Category: Mikael Lofjärd

Form, function and flexibility. I find that these three concepts are not always easy to rank. Sometimes I feel that form trumps functionality, sometimes I don't. When it comes to window managers however, function is king! I have to admit, I've been totally ignorant about tiling window managers up until now. I've always wanted my desktop to look nice and I've sometimes gone to great lengths to customize my desktop to be pixel perfect the way I want it. But lately I've come to a realization; mouse pointers suck! Well most mouse pointers do anyway. I'm a trackball user so I think all regular mice sucks anyway, but now I've started hating trackpads. I've been planning on picking up a new laptop soon (well as soon as the X230 gets released) but I want to be able to use it on the couch witho...
Sometimes you need more than your operating system gives you. That's when a text editor comes in handy. ` Copying large files to my NAS becomes so much more fun when I actually KNOW that it's doing what it should. Progress bars FTW! UPDATE: Now it's actually working for more than one case. :)...
A while back I read a blog post somewhere about how the LESS parser/compiler had been remade in Javascript. "Well awesome", I thought to myself as I had been wanting some more flexibility in CSS but had been to stubborn/proud to install the SASS compiler since it's written in Ruby. Needles to say, I wanted to incorporate it in my blog as soon as possible but I've not had the time to actually do it until now. LESS (like SASS) is a CSS derived language that adds a whole lot of long needed features to CSS to ease maintenance of large style sheets. It compiles into regular CSS markup either in realtime (through their nifty Javascript implementation in the browser) or, as in my case, as a bootstrapping task when I start my blog. For now, it's tacked on in a kind of ugly way in my BundleCon...
Today at work was "do-anything-but-work-day". It's a bit like Googles 20%, but instead of 20% it's more like .8% or something like that. It's was our first time and not that many people had a clear idea about what to do at first. I on the other hand had a mission all planned out. When I put the blog on the new server back in January, I noticed a small decrease in performance. After a few tests I've realized that the CPU is the culprit. The Atom D525, while dual-core, at 1.6 GHz has roughly half the computational power of the Pentium M at 1.5 GHz, which was what my old server had under the hood. Node.js can make use to multi-core processors by starting more instances of itself, which made concurrent connections on the new server almost the same speed as on the old server. However, co...
Ignoring a short play date with Red Hat around '95, my first Linux love was Slackware. Slackware was fast and awesome but it somewhat lacked in the package discovery department. I installed most things from source and after learning about all the bad things that can happen when you install new versions of software on top of the old, I setup a package manager, but Slackware still lacked a central package repository. The central source repository led me to switch to Gentoo. Being able to just install things without having to find the source code online first was great, but again I grew tired. The long compile times eventually wore me out and this time the switch was made to Ubuntu. Ubuntu was nice in a everything-just-works sort of way, but now, some 6 years later, it doesn't do what...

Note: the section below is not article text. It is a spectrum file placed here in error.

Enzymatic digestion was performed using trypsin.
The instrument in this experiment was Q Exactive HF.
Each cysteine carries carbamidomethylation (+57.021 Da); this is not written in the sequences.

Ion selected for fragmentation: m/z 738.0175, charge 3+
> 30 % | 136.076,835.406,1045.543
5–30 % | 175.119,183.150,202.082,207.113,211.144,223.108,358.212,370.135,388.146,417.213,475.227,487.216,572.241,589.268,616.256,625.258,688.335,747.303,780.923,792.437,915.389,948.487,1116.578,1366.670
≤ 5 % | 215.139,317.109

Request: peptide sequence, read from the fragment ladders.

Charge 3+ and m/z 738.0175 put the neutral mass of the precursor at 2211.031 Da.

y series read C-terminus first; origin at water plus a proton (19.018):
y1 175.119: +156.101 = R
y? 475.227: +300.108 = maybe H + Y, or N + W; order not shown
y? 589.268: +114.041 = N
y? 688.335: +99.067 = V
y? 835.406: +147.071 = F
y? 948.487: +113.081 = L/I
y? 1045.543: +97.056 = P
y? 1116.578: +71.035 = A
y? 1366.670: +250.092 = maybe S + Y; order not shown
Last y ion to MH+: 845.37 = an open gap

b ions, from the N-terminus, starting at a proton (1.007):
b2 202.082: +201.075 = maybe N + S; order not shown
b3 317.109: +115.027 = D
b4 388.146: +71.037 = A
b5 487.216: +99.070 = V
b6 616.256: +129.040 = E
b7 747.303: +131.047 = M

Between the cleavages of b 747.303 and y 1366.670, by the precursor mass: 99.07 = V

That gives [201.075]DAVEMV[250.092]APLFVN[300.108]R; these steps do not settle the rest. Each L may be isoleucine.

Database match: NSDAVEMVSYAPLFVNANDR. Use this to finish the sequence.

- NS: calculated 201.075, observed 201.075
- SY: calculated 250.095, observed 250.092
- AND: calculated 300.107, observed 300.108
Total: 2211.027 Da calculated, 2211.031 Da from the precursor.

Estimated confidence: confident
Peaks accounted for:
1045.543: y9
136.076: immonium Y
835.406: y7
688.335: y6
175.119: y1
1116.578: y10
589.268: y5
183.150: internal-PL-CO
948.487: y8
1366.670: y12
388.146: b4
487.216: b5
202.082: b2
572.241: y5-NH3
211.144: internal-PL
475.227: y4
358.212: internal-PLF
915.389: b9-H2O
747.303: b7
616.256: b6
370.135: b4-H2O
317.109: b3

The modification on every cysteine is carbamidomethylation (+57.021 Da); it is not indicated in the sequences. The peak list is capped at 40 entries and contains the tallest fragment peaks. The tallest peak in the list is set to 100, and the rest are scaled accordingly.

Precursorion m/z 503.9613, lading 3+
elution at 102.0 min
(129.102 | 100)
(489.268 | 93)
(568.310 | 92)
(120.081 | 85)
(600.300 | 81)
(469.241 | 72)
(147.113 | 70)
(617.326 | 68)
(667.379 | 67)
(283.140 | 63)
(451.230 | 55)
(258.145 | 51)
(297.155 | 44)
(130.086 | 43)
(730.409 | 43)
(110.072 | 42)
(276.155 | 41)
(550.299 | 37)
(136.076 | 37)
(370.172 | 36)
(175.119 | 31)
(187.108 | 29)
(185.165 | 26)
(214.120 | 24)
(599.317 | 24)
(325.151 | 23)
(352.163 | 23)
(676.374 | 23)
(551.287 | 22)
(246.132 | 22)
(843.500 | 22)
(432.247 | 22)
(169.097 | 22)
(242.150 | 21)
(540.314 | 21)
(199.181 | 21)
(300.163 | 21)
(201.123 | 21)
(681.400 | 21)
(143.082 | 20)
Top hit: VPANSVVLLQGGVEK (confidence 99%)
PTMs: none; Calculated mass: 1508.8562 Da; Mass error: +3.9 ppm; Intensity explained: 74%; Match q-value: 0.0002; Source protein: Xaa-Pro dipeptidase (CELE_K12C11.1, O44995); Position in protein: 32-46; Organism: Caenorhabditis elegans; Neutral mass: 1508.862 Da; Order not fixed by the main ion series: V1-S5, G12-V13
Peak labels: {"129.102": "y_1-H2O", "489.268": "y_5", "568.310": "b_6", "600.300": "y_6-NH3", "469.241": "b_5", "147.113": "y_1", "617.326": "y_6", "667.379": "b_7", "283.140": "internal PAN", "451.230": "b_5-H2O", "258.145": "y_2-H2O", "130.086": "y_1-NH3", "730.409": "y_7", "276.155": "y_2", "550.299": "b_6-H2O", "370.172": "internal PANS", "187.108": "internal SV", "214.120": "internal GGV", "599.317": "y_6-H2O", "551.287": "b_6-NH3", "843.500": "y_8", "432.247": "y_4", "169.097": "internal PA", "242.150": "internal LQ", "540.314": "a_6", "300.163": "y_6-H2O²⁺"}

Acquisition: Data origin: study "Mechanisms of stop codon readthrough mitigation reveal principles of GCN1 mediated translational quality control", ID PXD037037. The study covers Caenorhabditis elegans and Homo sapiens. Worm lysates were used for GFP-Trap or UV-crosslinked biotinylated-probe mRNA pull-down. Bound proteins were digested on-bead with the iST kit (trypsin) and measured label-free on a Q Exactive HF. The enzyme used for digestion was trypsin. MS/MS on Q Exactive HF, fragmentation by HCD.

As you might have noticed, there hasn't been much work done on the blog these last few months. It kind of boils down to complexity. When I started building this blog my main workstation was running Windows 7. Everything ran as well on Node.js on Windows as it did on my Linux server. It was a nice and simple setup; develop locally, test locally, deploy on server. Then I added a database. Specifically CouchDB that only worked on Linux. This meant a new, more complex development routine; develop locally, deploy on server, test on server, rince and repeat in case of error. This worked for a while but lately as the code has gotten more complex and it does a lot of pre-caching on startup, I've been longing for a locally deployed test version again. So I decided to switch my main workst...
If not for this year being a leap year, there would have been no posts made this month. I plan on doing better. I also hope on getting ill a lot less in the months to come....
The HTTP protocol has a lot of header fields that affects requests and responses. HTTP also have a couple of different request types (HEAD, GET, POST, PUT and DELETE). Unless you're building a REST service, you mostly have to deal with GET and POST on the web, and I don't even differentiate those as much as I should. A couple of weeks ago, a thought occurred to me; "What happens when I make a HEAD request to my blog?". Well the answer turned out to be pretty simple. Node.js ignores any calls made to the write method of the response object if the request was a HEAD request. That's all fine with me, but then I started thinking about what type of things should go into a HEAD response and if I could optimize anything. This lead me to look closer into the `Content-Length` header field. The `...
... it's just a flesh wound. Jokes aside, I had planned to make a post last Monday about some HTTP HEAD/GET/POST and header request stuff I've done on the blog recently but something got in the way of me completing my work. I still plan to do it when I get some spare time, but for now a simple I'm-still-here-post will have to suffice. The last couple of weeks have been filled with work, migraines, sore throats and birthday parties. I also started watching a Canadian TV-series from 2004 called ReGenesis and it's been taking up most of my time at night. I'm almost halfway through the 4th and final season now, so I'm expecting more blogging to be done in the coming week....